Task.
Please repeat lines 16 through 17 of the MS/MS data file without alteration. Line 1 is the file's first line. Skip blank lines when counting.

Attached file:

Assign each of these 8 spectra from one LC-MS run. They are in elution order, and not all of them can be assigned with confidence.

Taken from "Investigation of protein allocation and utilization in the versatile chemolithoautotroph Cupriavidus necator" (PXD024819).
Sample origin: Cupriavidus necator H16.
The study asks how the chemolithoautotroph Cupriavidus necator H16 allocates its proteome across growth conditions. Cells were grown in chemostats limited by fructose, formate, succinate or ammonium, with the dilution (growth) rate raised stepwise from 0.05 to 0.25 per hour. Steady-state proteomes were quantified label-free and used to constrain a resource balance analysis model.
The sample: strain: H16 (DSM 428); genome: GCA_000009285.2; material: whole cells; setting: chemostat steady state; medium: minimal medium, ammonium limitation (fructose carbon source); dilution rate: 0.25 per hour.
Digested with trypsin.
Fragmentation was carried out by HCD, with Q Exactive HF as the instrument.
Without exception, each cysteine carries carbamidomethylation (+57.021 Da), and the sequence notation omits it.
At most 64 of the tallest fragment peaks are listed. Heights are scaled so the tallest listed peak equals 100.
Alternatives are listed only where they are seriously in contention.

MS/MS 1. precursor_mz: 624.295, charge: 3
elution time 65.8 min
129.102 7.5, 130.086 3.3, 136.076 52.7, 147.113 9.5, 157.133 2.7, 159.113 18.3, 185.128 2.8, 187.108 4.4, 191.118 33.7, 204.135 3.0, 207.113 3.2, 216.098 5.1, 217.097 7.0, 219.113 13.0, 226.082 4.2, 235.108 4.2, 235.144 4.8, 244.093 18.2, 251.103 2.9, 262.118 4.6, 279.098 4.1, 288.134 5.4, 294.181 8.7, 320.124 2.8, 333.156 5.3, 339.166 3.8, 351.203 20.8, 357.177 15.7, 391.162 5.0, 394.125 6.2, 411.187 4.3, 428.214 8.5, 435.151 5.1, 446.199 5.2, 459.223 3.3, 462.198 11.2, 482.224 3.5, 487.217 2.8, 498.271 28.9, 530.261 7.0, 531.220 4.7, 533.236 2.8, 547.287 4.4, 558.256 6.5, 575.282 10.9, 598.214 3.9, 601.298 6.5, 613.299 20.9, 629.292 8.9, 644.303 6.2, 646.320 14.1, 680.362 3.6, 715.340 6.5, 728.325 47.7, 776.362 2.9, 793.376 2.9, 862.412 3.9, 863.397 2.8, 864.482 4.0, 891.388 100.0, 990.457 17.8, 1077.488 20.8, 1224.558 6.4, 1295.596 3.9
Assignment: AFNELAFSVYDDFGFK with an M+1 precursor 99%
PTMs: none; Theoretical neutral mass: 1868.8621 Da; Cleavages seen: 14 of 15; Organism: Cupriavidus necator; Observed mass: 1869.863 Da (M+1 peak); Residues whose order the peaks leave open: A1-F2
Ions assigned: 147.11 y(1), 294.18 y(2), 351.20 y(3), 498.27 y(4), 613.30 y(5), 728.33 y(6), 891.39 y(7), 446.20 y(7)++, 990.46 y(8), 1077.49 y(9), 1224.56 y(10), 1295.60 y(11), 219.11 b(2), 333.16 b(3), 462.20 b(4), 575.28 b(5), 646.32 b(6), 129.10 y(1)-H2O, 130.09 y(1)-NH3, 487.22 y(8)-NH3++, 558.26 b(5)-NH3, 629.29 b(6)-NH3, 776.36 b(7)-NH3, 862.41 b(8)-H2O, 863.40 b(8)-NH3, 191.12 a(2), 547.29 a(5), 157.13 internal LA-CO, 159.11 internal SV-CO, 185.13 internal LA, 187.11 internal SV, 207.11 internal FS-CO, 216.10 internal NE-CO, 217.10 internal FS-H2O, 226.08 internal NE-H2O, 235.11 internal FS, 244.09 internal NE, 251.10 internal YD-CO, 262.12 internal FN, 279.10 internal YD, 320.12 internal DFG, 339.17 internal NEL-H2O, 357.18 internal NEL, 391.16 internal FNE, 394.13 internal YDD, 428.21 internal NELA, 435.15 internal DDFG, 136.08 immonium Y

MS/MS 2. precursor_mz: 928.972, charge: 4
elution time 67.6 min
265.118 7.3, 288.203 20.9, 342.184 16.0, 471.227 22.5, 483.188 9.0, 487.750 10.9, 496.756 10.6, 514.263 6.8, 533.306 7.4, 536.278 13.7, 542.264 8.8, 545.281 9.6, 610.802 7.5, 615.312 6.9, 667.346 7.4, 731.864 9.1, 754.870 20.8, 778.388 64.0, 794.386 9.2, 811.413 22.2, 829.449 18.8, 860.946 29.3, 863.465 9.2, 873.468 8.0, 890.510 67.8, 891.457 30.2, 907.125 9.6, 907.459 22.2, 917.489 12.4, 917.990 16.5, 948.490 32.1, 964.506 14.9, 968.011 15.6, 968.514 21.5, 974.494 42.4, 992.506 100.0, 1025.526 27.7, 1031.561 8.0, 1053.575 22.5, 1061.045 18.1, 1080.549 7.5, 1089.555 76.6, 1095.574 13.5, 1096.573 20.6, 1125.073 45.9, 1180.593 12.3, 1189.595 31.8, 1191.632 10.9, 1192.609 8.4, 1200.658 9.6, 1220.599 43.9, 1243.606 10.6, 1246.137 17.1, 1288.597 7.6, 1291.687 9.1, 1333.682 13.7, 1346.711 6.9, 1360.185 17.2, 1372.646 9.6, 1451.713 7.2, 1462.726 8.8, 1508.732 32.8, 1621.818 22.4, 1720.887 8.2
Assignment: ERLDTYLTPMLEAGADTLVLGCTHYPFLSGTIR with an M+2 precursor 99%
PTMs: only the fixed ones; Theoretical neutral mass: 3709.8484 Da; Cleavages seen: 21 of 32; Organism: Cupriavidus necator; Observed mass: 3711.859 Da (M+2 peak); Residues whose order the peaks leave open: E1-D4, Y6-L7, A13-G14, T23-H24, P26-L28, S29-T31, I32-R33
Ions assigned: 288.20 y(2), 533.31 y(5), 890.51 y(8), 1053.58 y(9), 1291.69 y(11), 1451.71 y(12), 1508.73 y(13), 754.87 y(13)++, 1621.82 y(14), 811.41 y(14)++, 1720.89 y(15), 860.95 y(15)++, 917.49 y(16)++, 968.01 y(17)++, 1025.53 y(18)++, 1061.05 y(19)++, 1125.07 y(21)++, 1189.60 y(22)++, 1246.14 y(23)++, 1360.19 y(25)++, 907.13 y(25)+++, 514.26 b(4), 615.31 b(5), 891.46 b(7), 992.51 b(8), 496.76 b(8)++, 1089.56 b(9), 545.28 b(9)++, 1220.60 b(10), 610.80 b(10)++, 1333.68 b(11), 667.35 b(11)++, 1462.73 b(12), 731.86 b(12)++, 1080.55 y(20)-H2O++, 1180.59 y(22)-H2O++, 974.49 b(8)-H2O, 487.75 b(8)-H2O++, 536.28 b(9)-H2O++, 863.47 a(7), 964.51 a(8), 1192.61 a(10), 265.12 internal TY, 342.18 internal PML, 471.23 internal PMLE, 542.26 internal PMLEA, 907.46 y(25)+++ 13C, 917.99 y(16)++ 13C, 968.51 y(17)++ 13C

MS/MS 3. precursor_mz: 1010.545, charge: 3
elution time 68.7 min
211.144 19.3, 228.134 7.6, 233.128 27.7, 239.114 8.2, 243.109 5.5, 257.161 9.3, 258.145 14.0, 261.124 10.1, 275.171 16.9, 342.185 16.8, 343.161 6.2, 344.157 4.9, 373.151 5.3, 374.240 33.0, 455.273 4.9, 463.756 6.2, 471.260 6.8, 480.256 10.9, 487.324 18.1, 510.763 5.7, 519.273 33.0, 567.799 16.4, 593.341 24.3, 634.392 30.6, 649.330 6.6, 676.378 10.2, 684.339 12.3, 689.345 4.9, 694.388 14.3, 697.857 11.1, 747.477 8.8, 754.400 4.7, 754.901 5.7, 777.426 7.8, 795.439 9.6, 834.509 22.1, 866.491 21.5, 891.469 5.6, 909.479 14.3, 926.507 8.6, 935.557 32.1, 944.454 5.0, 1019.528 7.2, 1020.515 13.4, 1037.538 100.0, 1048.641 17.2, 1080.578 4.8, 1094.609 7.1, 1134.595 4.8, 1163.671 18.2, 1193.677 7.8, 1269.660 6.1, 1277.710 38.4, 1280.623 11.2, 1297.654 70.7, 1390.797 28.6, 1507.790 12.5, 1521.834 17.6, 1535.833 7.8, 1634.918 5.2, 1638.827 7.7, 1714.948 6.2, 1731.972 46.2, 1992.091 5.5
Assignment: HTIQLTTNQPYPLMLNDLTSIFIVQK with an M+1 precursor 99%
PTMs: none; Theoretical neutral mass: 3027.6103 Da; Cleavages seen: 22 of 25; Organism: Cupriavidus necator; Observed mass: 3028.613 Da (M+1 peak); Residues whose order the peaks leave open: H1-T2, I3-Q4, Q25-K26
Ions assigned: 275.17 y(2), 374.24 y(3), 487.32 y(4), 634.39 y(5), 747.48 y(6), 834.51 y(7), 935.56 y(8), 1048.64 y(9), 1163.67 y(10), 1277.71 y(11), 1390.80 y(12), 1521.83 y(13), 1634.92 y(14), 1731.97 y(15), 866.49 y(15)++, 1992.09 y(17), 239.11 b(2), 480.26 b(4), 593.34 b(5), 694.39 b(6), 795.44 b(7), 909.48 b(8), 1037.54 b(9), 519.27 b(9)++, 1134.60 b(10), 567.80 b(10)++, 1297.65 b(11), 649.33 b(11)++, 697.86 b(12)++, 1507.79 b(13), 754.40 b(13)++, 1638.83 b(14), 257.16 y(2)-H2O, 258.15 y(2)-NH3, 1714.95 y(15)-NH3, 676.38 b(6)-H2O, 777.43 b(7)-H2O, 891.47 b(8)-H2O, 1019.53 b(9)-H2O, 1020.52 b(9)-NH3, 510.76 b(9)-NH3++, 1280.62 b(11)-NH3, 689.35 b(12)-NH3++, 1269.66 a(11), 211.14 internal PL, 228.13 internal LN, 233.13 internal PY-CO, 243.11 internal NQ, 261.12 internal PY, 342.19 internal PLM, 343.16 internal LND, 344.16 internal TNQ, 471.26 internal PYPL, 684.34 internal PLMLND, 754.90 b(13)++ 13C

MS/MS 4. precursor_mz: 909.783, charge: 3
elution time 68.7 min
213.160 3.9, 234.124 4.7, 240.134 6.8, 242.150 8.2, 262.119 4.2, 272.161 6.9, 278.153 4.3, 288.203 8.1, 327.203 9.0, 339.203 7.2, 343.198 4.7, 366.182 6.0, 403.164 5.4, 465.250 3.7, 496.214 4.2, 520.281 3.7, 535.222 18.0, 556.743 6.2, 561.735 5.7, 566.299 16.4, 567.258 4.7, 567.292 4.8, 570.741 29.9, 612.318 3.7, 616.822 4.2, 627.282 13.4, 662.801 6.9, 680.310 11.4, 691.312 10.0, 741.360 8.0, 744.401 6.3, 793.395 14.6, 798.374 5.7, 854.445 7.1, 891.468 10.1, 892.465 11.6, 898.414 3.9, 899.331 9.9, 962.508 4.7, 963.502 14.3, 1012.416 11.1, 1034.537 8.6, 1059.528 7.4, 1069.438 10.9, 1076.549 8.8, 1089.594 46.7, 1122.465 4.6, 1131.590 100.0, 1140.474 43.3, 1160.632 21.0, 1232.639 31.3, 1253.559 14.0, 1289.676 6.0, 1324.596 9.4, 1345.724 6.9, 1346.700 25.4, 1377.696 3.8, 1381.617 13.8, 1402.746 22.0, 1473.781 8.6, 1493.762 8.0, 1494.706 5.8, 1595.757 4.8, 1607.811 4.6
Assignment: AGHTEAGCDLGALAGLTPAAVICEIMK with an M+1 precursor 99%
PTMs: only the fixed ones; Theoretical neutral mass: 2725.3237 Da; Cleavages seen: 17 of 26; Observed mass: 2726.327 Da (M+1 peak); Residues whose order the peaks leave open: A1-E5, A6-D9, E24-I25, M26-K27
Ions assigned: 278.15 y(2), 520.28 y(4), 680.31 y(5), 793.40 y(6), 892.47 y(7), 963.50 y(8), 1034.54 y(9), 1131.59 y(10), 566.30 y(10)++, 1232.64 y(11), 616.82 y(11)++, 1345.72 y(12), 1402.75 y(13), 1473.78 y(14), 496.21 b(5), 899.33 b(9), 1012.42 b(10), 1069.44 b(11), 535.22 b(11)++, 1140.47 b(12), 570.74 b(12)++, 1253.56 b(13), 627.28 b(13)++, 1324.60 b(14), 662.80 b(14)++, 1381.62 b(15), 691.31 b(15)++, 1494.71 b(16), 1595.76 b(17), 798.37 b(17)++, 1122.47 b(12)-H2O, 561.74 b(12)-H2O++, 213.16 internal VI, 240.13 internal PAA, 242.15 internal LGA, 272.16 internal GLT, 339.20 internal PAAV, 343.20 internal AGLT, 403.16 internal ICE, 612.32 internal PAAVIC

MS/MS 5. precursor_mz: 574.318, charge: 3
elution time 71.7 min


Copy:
Ions assigned: 147.11 y(1), 294.18 y(2), 351.20 y(3), 498.27 y(4), 613.30 y(5), 728.33 y(6), 891.39 y(7), 446.20 y(7)++, 990.46 y(8), 1077.49 y(9), 1224.56 y(10), 1295.60 y(11), 219.11 b(2), 333.16 b(3), 462.20 b(4), 575.28 b(5), 646.32 b(6), 129.10 y(1)-H2O, 130.09 y(1)-NH3, 487.22 y(8)-NH3++, 558.26 b(5)-NH3, 629.29 b(6)-NH3, 776.36 b(7)-NH3, 862.41 b(8)-H2O, 863.40 b(8)-NH3, 191.12 a(2), 547.29 a(5), 157.13 internal LA-CO, 159.11 internal SV-CO, 185.13 internal LA, 187.11 internal SV, 207.11 internal FS-CO, 216.10 internal NE-CO, 217.10 internal FS-H2O, 226.08 internal NE-H2O, 235.11 internal FS, 244.09 internal NE, 251.10 internal YD-CO, 262.12 internal FN, 279.10 internal YD, 320.12 internal DFG, 339.17 internal NEL-H2O, 357.18 internal NEL, 391.16 internal FNE, 394.13 internal YDD, 428.21 internal NELA, 435.15 internal DDFG, 136.08 immonium Y

MS/MS 2. precursor_mz: 928.972, charge: 4